The mysterious death of his activist daughter, leads her straight-laced father, an Inspector of the local police force, through a haunting revelation of the murkiness of the British Nuclear... See full summary »
A thriller set in London, in which a politician's life becomes increasingly complex as his research assistant is found dead on the London Underground and, in a seemingly unrelated incident, a teenage pickpocket is shot dead.
Harold, a prosperous English gangster, is about to close a lucrative new deal when bombs start showing up in very inconvenient places. A mysterious syndicate is trying to muscle in on his ... See full summary »
The show follows a crime, usually adapted from current headlines, from two separate vantage points. The first half of the show concentrates on the investigation of the crime by the police, the second half follows the prosecution of the crime in court.
Jesse L. Martin,
The mysterious death of his activist daughter, leads her straight-laced father, an Inspector of the local police force, through a haunting revelation of the murkiness of the British Nuclear Policy of the eighties. Written by
Bryn Coope <firstname.lastname@example.org>
Joe Don Baker's character Jedburgh is the same as the code name of a WWII sabotage group that worked with the French underground to parachute agents behind enemy lines. The code name was taken from a Scotish town. His character's name is therefore suggestive of the sort of part he will play in the drama. See more »
UK TV Drama has never again scaled the heights set by Edge of Darkness and Dennis Potter's "The Singing Detective" in the mid-1980s. Those two series have narratives, dialogue, style and acting that few filmmakers can match.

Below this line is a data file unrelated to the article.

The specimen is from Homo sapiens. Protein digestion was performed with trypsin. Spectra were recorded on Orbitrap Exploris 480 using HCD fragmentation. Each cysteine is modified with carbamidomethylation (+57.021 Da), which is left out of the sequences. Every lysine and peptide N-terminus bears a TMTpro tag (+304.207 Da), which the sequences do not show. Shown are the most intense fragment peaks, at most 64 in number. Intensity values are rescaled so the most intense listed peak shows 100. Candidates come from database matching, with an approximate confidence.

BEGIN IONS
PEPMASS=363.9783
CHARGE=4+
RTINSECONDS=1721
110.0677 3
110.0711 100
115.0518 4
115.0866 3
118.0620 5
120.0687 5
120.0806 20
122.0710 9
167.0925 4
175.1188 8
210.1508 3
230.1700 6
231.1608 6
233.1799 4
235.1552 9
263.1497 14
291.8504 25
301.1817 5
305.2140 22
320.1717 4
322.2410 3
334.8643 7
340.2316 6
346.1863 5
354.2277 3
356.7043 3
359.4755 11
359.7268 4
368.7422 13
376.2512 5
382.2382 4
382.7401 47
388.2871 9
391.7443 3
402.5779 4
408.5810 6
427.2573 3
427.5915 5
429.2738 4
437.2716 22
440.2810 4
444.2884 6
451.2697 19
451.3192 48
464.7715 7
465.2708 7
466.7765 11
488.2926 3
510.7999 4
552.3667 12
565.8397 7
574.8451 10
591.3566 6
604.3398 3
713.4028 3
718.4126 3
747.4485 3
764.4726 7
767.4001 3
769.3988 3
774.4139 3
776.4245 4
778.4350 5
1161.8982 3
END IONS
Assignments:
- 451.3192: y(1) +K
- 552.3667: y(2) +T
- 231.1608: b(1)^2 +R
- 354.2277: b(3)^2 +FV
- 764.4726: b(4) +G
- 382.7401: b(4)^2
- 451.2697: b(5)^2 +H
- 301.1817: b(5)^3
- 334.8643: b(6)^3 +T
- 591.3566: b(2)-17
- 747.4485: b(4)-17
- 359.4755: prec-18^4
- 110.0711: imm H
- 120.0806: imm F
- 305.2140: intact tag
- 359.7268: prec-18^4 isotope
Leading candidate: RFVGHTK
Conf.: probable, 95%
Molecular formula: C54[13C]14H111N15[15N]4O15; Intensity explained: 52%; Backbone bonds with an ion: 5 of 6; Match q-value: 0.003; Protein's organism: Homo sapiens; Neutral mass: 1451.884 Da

Troy Kennedy Martin came up with a complex, magnificent script, that balanced the bleak with the entertaining. All of the major characters come across as believable, and often enigmatic.
The plot evolves ingeniously from being a local murder case to a universal ecological parable throughout the 6 episodes. It defies categorisation, combining lyricism with tense action sequences. The "Northmoor" episode is as tense an hour of TV as there's ever been. Joe Don Baker gives a virtuoso performance as the truly larger-than-life maverick CIA agent, Darius Jedburgh whose motives are ambiguous to say the least. Charles Kay and Ian McNeice are wonderfully entertaining as Pendelton and Harcourt. Even Tim McInnerny's character with just a few minutes screen time is superbly written and played. It is, however, Bob Peck who should receive the most acclaim for what is to my mind one of the most complex, emotional and well-judged performances ever as Yorkshire policeman, Ronnie Craven. Craven gets caught up in a sinister and fascinating chain of events involving the death of his environmentalist daughter, played very well by Joanne Whalley-Kilmer. Bob Peck's early death was saddening- he deserved another role of this magnitude. Other factors that add to the genius of EoD are the atmospheric Eric Clapton/Michael Kamen score, the gritty direction, photography and the sheer attention to detail in every department.
It's truly a shame that few people today working on TV drama are willing at least to try to experiment and create television as artistic and exciting as "Edge of Darkness." It should go without saying that anyone who's not seen it should buy the video- you won't regret it. Rating:- ****** (out of *****)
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